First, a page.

Is Genesis One a Poem?
by Jack Cottrell (Notes) on Thursday, October 7, 2010 at 3:13pm
QUESTION: I showed a video by Rob Bell to my youth group. In the video Bell says that Genesis 1 is a poem written to set up the Sabbath. Some parents objected to my showing the video. They assume that since Bell says Genesis 1 is a poem, he must be saying that it is not an actual historical account of creation. What do you think? Could this crucial passage be poetry? And if it is, how does this affect our interpretation of it?
ANSWER: I have not seen the Bell video, so I am not sure what he is implying when he affirms that Genesis 1 is poetry. I am sure that some people make this claim as a not-so-subtle way of denying that this creation account is historical truth. I don’t know if that is Bell’s agenda or not. If his purpose is to provide an excuse for rejecting the factual claims of Genesis 1, that is his business. The important point, however, is this: even if one could show that Genesis 1 is poetry, that in itself is NOT a sufficient reason for saying that it cannot therefore be historical in nature.
I am not sure whether this chapter is poetry or not. But even if it is, this would merely be a judgment about its form, not necessarily its content. Poetry as a form of literature can serve the purposes of both truth and fiction. Some of the world’s greatest literary works are fictional poems, e.g., Edmund Spenser’s “The Faerie Queene,” John Milton’s “Paradise Lost,” Dante Aligheiri’s “The Divine Comedy,”, Homer’s “The Odyssey” and “The Iliad,” and the anonymous “Beowulf.” Some of these poetic works may have an historical core or premise, but are fleshed out in symbolic or allegorical details that are pure fiction. (Some poems nothing but fiction, of course, e.g., “Twas the Night Before Christmas,” by Clement Moore.)
On the other hand, historical events can well be written in poetic form without sacrificing the truth or facticity of those events. Examples of this are harder to find, since poets do have a tendency to take liberties with some of the details as they compose. We could cite “The Battle of New Orleans” by Thomas English, or “Paul Revere’s Ride” by Henry Wadsworth Longfellow. Paul Curtis’ “The Holy Infant” is more simple and to the point. No one claims infallibility for such poets, of course.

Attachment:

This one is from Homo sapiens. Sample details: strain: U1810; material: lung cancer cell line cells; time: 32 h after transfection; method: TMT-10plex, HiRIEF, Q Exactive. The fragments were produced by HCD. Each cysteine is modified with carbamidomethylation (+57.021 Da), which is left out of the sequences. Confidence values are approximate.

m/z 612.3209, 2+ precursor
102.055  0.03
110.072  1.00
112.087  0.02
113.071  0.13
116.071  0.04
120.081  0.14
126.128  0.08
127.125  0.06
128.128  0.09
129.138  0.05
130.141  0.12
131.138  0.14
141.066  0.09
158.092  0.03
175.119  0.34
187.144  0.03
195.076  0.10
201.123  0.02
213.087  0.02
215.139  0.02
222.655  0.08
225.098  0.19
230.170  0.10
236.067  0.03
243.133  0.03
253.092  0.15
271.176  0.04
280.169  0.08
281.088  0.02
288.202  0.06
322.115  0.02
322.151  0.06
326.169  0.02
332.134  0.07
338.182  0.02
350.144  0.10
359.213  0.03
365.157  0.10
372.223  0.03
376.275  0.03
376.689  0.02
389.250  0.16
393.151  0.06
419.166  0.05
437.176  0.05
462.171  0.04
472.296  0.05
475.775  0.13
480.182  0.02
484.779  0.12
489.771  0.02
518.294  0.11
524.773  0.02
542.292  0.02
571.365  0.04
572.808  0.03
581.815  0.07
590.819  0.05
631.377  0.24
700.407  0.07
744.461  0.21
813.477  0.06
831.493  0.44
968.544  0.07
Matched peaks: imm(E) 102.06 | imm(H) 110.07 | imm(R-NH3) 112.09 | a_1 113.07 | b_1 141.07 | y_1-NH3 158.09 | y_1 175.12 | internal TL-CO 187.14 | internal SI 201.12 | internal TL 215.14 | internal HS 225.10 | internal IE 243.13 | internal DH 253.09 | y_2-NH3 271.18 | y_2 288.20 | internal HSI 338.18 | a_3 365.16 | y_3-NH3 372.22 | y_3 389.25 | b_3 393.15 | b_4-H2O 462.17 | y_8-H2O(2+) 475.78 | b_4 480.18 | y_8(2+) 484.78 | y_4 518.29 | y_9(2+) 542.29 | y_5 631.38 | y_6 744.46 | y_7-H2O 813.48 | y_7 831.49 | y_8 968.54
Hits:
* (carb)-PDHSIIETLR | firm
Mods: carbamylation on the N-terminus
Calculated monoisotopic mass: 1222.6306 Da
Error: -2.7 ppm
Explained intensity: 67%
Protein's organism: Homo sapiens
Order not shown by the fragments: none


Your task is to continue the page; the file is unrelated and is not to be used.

What is more important is that we can turn to the Bible’s own book of poetry, the Psalms, and find poetic descriptions of historical events. For example, Psalm 22 includes a wonderfully prophetic picture of the scene at Calvary, told as being from the lips of the crucified Christ Himself (see vv. 12-21). That His enemies are described poetically as bulls (v. 12) and dogs (16, 20) does not affect the historicity of the description one bit. Another example is Psalm 104, which is a marvelous poem about God’s work of creation and providence; it is packed with information and doctrinal truth in poetic imagery. Exodus 15 may also be cited as another example, one that celebrates the Israelites’ crossing of the Red Sea and the destruction of their enemies.
There are good reasons to doubt that Genesis 1 is meant to be poetry, even in its form. When you compare it with the acknowledged Biblical (historical) poems just mentioned, you can see an obvious contrast in the language. Genesis 1 has no flowery imagery; it presents itself as a simple, straightforward recitation of facts. (For stark contrast, one should compare it with the so-called Babylonian creation myth, the astonishingly-gross “Enuma Elish.”) In any case, when anyone raises the kind of question with which we began above, we should simply explain that the following are two different issues: (1) whether Genesis 1 is a poem; and (2) whether the factual claims of Genesis 1 are true or false. One can accept the former without implying the latter. Whether Bell is doing this or not, I do not know.